Conservation Groups Appeal PolyMet Permits, State Mining Rules

ST. PAUL, MINNESOTA – Conservation and clean water groups today appealed state permits issued for the PolyMet open-pit sulfide mine proposal in northern Minnesota because they give PolyMet a “blank check to pollute.” The groups are challenging permits issued by the Minnesota Department of Natural Resources allowing PolyMet to operate the 528 acre copper-nickel mine and appropriate six billion gallons of water per year. In addition to the permit appeals, a separate filing asks the Minnesota Court of Appeals to overturn Minnesota’s non-ferrous mining rules, saying they are too vague to be adequately enforced by courts and regulatory agencies.

“The courts must hold the DNR accountable to the law or PolyMet’s permits will be a blank check, paid for by the clean water, health, and pocketbooks of Minnesotans,” stated Kathryn Hoffman, chief executive officer of the Minnesota Center for Environmental Advocacy.

The department ignored tens of thousands of Minnesotans who asked it to protect people and the environment from PolyMet’s proposed mine, and instead issued “permission slips.” The permits for PolyMet’s proposed mine do not protect people downstream from the pollution the mine would create. The department arbitrarily rejected less risky alternatives for managing mine waste. The permits allow PolyMet to threaten water downstream for hundreds of years after mining ends, fail to address concerns of engineers who fear the mine’s proposed waste dam is dangerous, and fail to protect Minnesota taxpayers from being stuck with up to $1 billion in cleanup costs.


“Taxpayers fund Minnesota DNR believing the agency will responsibly manage our natural resources,” said Chris Knopf, executive director of Friends of the Boundary Waters Wilderness. “With PolyMet, they put mining interests first and gave judicial review, popular opinion, and environmental considerations the back seat.”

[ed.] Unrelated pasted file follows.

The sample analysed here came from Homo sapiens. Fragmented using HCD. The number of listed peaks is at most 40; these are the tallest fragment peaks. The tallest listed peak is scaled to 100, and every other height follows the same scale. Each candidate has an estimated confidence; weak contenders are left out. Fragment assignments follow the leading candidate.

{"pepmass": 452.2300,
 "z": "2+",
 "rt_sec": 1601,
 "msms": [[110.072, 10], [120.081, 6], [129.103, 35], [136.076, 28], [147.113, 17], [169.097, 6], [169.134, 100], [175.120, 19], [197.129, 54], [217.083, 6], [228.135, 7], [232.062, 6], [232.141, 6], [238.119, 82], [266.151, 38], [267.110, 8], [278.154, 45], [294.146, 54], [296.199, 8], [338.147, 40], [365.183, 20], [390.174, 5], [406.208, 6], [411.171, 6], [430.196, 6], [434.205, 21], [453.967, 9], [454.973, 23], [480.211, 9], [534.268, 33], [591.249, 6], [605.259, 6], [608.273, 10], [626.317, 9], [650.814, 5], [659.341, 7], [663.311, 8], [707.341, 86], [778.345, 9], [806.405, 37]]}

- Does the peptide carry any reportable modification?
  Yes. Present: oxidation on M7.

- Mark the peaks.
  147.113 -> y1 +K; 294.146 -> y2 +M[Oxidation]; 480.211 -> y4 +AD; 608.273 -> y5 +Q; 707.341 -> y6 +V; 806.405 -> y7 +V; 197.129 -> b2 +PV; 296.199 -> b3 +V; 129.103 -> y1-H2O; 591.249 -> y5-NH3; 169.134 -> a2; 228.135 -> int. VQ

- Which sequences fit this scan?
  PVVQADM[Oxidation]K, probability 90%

The state permits also fail define how long PolyMet will be allowed to mine or describe PolyMet’s exact mining and closure plans. Minnesota rules require final design plans to be submitted before permits are issued, but the state agency’s permits allow PolyMet to develop the open-pit mine and submit plans for closure later. The permits do not establish any standards for the approval of these future plans and the public will not be able to comment on them.

“There is a myth in Minnesota that we have tough regulators. Just the opposite,” stated Paula Maccabee, advocacy director and counsel for WaterLegacy. “The DNR has granted PolyMet a permit to mine admitting that its ‘design and operational details’ are not ‘firmly in place.’ At the very least, with Minnesota’s first proposed sulfide mine, we should demand that no permits be issued unless and until PolyMet shows us – and an unbiased administrative judge –  that they know what they’re doing.”